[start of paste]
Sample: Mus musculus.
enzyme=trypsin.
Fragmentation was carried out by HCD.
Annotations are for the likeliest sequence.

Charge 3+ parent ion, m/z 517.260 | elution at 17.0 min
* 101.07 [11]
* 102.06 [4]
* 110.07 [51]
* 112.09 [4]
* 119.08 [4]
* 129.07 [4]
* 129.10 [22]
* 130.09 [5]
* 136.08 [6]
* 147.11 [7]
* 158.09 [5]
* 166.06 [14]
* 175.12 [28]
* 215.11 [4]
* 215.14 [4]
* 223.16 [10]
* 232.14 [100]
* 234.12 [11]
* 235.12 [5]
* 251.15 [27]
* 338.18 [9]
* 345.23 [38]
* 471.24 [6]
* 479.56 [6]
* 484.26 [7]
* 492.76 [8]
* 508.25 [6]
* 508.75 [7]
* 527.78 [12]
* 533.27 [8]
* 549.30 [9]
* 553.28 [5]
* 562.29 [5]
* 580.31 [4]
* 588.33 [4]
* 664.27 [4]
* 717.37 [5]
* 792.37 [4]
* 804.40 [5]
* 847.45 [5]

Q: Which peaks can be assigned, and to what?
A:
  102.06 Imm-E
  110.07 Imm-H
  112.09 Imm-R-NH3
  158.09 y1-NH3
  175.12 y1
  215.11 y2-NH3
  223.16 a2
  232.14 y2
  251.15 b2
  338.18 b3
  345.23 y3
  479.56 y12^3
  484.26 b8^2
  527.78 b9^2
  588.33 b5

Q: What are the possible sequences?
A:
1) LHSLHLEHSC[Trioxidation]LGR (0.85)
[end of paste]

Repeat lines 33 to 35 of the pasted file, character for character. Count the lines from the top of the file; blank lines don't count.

* 508.75 [7]
* 527.78 [12]
* 533.27 [8]